|Publication number||US5123286 A|
|Application number||US 07/687,984|
|Publication date||Jun 23, 1992|
|Filing date||Apr 19, 1991|
|Priority date||Apr 20, 1990|
|Also published as||DE59008200D1, EP0452531A1, EP0452531B1|
|Publication number||07687984, 687984, US 5123286 A, US 5123286A, US-A-5123286, US5123286 A, US5123286A|
|Original Assignee||Siemens Aktiengesellschaft|
|Export Citation||BiBTeX, EndNote, RefMan|
|Patent Citations (11), Non-Patent Citations (2), Referenced by (27), Classifications (10), Legal Events (6)|
|External Links: USPTO, USPTO Assignment, Espacenet|
The invention relates generally to electronic measuring devices for measuring the propagation delay of an electrical, electromagnetic or acoustic signal between a transmitter and a receiver located at any distance from the transmitter, and more specifically to such a device where the signals delivered by the transmitter are square-wave pulses, and the signals reaching the receiver are groups of waves which increase in amplitude over several cycles and then decay, due to distortion of the pulses during the propagation, and whose period of vibration T is an integral multiple of the fundamental frequency of the transmitted pulses.
Measurements of the propagation delay between a transmitted and a received pulse signal can be made without an appreciable timing error only when the leading edge of the transmitted pulse arrives at the receiver at a definable instant. A prerequisite is that the pulse substantially retain its original shape during its propagation time so that the leading edge reaches the receiver with adequate steepness.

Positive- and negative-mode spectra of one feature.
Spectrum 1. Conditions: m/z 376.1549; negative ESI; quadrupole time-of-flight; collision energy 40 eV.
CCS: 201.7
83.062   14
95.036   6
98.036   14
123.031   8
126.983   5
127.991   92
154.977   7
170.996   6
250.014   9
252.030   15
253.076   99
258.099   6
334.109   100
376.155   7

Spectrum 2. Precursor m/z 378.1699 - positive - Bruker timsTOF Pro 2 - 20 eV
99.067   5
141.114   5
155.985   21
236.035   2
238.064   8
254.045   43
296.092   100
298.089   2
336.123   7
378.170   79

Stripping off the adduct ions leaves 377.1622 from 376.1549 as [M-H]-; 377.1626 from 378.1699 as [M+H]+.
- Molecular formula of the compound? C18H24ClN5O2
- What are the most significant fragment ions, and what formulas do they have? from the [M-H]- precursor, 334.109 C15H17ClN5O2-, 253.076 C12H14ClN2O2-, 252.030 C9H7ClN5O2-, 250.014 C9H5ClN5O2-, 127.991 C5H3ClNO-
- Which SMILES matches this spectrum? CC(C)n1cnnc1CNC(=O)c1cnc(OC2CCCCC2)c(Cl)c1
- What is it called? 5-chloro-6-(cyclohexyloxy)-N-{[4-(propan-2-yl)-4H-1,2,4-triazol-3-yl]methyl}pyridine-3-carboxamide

Frequently, however, this is not the case. For various reasons, either the transmitted pulse energy cannot be made large enough to exceed the trigger threshold set at the receiver, which must be well above the noise; or there are specific circumstances, as in the case of an ultrasonic measuring path for determining the flow rate of a medium, where the combined ultrasonic transmitter and receiver must transmit and receive the ultrasonic pulses through the wall of a tank. Since the tank may hold caustic media, such as acids or lyes, the tank is frequently made of high-grade steel several millimeters thick. In this case, the tank encloses the measuring path. The thickness of the wall of the tank and the length of the ultrasonic waves then are of about the same order of magnitude. A steel wall of this thickness will only be transparent to ultrasonic waves if its thickness is an integral multiple of one-half the ultrasonic wavelength in steel. However, the transmitted ultrasonic pulse, originally a square wave, will become so distorted in the transmission process that it arrives at the receiver, not as a pulse but as a group of waves that increases in amplitude over several cycles and then decays, and whose period of vibration is an integral multiple of the fundamental frequency of the transmitted pulse. The first appearance this wave train, which must be determined to measure the propagation time delay of the signal, gets obscured in the noise due to the amplitude and the small slope of the signal and the next vibration, and thus cannot be detected directly. Frequently, the voltage of the transmitted pulse cannot be simply increased in order to boost the received signal since in the case of many media the transmitting energy has to be kept low for safety reasons, e.g. in the petrochemical industry for explosion protection.